Review Summary: Reaching a definitive sound.
Sonic evolution can be a difficult balance for any musical act. If a band stays too comfortably in one lane, they run the risk of getting stale and beating the same tired ideas into the ground. However, those bands that dare to expand their sound in dramatic and unexpected ways have the potential of alienating large segments of their fanbase, or even losing touch with what was central to their appeal in the first place.
Deaf Havana is certainly not a band that can be accused of staying in one lane. The British group began their career making energetic, emotionally charged post-hardcore featuring the screams of former vocalist Ryan Mellor. However, even in their early work, the true star of the show was singer/guitarist James Veck-Gilodi. His soaring powerhouse voice, combined with a gift for honest, relatable lyricism, gave their 2009 debut Meet Me Halfway, At Least
its emotional center. So when Mellor left the band the following year, it only made sense to put Veck-Gilodi center stage. However, the shifts in sound the band took following Mellor’s departure were significantly less predictable. Fools and Worthless Liars
took the catchiest melodic elements of their previous work and distilled it into an extremely infectious alternative rock blend, and Old Souls
pushed these elements in the direction of expansively timeless stadium rock indebted in equal measure to Springsteen and Foo Fighters. Yet the reason these changes landed so perfectly was that Veck-Gilodi’s passion and gift for musical storytelling never wavered. Even those who may not be fans of Deaf Havana’s changes in sound had to concede that songs like Fools and Worthless Liars
standout “I’m a Bore, Mostly”, and “Caro Padre”, the stunning closer of Old Souls
, were dripping in emotion and earnest meaning. While the band has indeed grown increasingly accessible, they have never lost touch with what initially made them great.
Fortunately, this balancing act is pulled off with flying colors once again on Deaf Havana’s fourth full-length, All These Countless Nights
. In many ways, this album is where the band ties the extremely personal storytelling and classic rock excursions of Old Souls
together with the more modern, hard-hitting sound of Fools and Worthless Liars
. The result is a listening experience that is truly more than the sum of its parts, one that can be described as that of a band coming into its definitive sound. Where Old Souls
occasionally felt a little too on-the-nose in its Springsteen adoration, here the band manages to take the many great elements of that album and give them a more contemporary makeover. “Ashes, Ashes” is easily the best opening track this band has ever produced, beginning with Veck-Gilodi softly leading the listener in over the mellow strumming of an acoustic guitar, before expanding into a thundering stadium-ready chorus:
“And if we drive away
To the place I love the most,
When my lungs collapse and my heart turns black
I’ll give my ashes to the coast”
Elsewhere, “Fever” is one of the band’s most infectious and radio-ready singles to date, with a hooky bassline that will immediately lodge itself in a listener’s head. “Sing” pays tribute to the ‘90s alt rock of The Smashing Pumpkins with a high-energy distorted riff, while Veck-Gilodi makes the song his own with lyrics about the daily struggles of overcoming jealousy and feelings of longing. While the material here doesn’t always reach for the same level of emotional depth as that of Old Souls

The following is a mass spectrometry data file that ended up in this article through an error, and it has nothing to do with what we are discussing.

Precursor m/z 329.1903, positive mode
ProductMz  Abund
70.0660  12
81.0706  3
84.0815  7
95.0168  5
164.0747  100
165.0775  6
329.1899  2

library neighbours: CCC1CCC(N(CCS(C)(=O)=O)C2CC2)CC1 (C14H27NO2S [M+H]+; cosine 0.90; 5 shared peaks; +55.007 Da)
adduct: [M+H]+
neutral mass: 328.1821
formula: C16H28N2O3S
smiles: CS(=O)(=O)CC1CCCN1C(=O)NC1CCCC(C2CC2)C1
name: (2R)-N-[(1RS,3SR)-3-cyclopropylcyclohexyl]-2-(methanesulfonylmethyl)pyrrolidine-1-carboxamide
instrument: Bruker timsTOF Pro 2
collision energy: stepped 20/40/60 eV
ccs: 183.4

, it avoids that album’s occasionally dated feel by incorporating a wider palate of sonic influences. “L.O.V.E.” prominently features a gorgeous synthesizer and subtly distorted vocals in its verses before the guitars kick in for a hard-hitting chorus that makes the track the heaviest the band has produced since Fools and Worthless Liars
. “Pretty Low” makes use of a skittering drum machine, while the bridge of the song features a searing distorted guitar solo. Subtle surprises like these keep the listener on their toes, while Veck-Gilodi gives his most refined vocal performance to date, tender and delicate at exactly the right moments, and packing a ferocious bite whenever the song calls for it.
While All These Countless Nights
is certainly a more energetic listen overall than Old Souls, it still packs a huge emotional punch, particularly on the ballads “Seattle” and “St. Paul’s”. “Seattle” in particular is one of the band’s most affecting tracks to date, describing the sensation of feeling out of place in a new home, after leaving behind an old life and the people and experiences it was filled with. It’s a song that draws its energy from the simple power of its narrative, one that anyone who has left behind an old home to strike out a new life can relate to immensely. In many ways, that makes the track representative of All These Countless Nights
as a whole, where emotional resonance takes precedence over empty bombast and technical flash. While the album’s 12 tracks are certainly extremely well-performed and intricately executed, their true lasting power comes from their ability to connect with wherever a listener is at in their own life. This is an album that, like the two preceding it, will be able to mean different things to someone at different points in their life. True lasting power isn’t always easy to find in contemporary rock bands, but Deaf Havana have proved once again that they have the ability to create an album that can stand the test of time.